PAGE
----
CENTERVILLE — A discussion Aug. 28 on whether to transfer two pieces of property from the city to its own Economic Development Authority (EDA) had a curious result: some Centerville City Council members, past and present, wondered aloud why the city had an EDA in the first place.
Former Mayor Tom Wilharber and former Councilman Steve King attended the meeting to express their concerns at the council's loss of control over two pieces of city property.
The discussion started when the council reviewed an action item before it, which was to decide whether to transfer two pieces of city-owned property to the EDA. The EDA would then take over marketing the properties, which have proven difficult to sell. In return, the proceeds of the property sales would go to the EDA to further its mission of marketing to promote development within the city.
Both properties are located in the downtown area and contain several remnant parcels at the northwest corner of Main Street and Centerville Road (including 1691 and 1695 Main St.) that the city bought from Anoka County after the Main Street (CSAH 14) improvements and two parcels at the northeast corner of Main Street and Progress Road that used to be the Steffel Insurance property.
King said he was concerned that the EDA, a separate, unelected entity that is not answerable to council, can buy and sell city property. “I'm just worried that somewhere down the line that more powers will be given to the EDA,” he said.
City Administrator/Engineer Mark Statz pointed out that council didn't give its EDA any taxing authority, as some cities have done. “The EDA is getting funds that aren't coming out of the city's budget, and the transfer is a nice way to give the EDA something to work with,” he said.
Councilman D. Love, who serves as the council’s liaison member on the EDA along with Councilwoman Michelle Lakso, noted that the city was not giving the EDA more power by transferring the two parcels of land.
“I was in the council that voted for the EDA and I struggled with handing over power. But I gave it a 'yes' vote,” Love said. “I sat on the EDA and found it to be conservative, scared to make a mistake and wanting to help Centerville.” Love said he wanted the EDA to do things for the city, but in his conservative mindset suggested the city push over half the properties to see what happens.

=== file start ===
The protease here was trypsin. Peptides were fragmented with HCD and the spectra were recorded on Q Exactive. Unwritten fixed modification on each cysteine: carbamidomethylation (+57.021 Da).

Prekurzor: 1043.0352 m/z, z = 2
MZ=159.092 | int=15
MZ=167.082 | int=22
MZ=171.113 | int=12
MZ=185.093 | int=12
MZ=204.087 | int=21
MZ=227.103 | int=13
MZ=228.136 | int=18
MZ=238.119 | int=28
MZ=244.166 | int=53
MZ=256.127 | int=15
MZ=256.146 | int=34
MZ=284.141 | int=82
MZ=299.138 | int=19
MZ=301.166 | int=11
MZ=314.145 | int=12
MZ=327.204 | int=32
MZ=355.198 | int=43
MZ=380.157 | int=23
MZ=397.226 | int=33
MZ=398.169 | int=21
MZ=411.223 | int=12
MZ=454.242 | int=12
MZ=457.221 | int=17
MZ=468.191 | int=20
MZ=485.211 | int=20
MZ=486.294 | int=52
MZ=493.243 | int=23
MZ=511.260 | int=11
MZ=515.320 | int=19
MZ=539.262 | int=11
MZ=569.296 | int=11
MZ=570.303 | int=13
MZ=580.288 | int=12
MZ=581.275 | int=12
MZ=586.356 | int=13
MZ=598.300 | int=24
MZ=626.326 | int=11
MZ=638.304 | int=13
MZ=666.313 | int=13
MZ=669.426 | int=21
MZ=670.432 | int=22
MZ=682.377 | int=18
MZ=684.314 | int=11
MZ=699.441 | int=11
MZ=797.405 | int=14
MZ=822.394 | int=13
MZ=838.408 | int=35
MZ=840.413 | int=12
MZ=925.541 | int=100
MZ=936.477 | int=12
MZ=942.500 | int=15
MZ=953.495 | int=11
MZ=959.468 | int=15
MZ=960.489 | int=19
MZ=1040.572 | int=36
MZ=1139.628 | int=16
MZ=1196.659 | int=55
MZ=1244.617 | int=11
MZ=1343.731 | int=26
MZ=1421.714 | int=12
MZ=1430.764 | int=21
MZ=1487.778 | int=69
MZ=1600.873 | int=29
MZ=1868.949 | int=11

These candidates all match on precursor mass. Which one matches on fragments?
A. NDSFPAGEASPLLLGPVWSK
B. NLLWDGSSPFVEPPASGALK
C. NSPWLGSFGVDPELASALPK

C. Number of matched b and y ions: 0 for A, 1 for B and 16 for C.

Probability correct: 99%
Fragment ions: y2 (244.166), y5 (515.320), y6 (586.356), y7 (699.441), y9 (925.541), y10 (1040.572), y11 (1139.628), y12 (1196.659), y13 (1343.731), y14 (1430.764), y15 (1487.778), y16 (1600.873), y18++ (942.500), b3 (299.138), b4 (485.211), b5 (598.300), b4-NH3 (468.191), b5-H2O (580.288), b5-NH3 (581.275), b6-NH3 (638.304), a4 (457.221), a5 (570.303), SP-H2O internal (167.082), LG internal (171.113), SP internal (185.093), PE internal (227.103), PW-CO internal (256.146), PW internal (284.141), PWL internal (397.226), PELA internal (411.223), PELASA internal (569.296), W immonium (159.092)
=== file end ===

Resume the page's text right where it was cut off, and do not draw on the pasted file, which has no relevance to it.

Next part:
The city originally established the EDA in July 2017 to actively market business development opportunities throughout the community by encouraging new businesses, relocating existing businesses to Centerville and investing in improving businesses that currently exist.
“When I came in as mayor the second time, the city had nine pieces of property for sale,” Wilharber said. “Now we have two. I got council together and gave them a directive to clean up and sell the properties. We got a Realtor, advertised and sold some of them. Now they are not advertised. I agree (with King) that you don't give it away to the EDA who might have weird ideas about the property — like building a swimming pool in town or something.”
The city is collecting zero taxes on the properties as they sit there, Mayor Jeff Paar said. By transferring property to the EDA, the city is trying to increase the tax base and get more property owners coming to Centerville.
The EDA’s current annual budget is $20,000. Councilman Russ Koski wondered aloud what the EDA had done with the money. “It they want more, they'll have to show me that they deserve that budget,” he said.
“In my opinion, a $20,000 budget is not effective,” Paar said, “that's why we're giving them the proceeds from the two properties.”
Koski reiterated his question about whether the EDA had hired Realtors or had even tried to sell the properties. Furthermore, Koski asked, why did the city even form the EDA?
“The money (the city) gets from selling the properties can be put back into the city. For example, there's no air conditioning at City Hall,” Koski said.
Statz replied that the EDA hired a tax increment financing consultant for downtown’s Block 7 and recommended Northland Securities serve as financial guide throughout the process, a total cost of $11,000.
“In doing nothing from nothing, you get nothing,” Paar reminded council. “That's why I wanted to form the EDA. We can keep living in the past, I guess. We can hold open houses and hope something happens too.”
In the end, council tabled action, agreeing that it was essential for all council members be present to vote on such an important issue. Councilman Matt Montain was absent.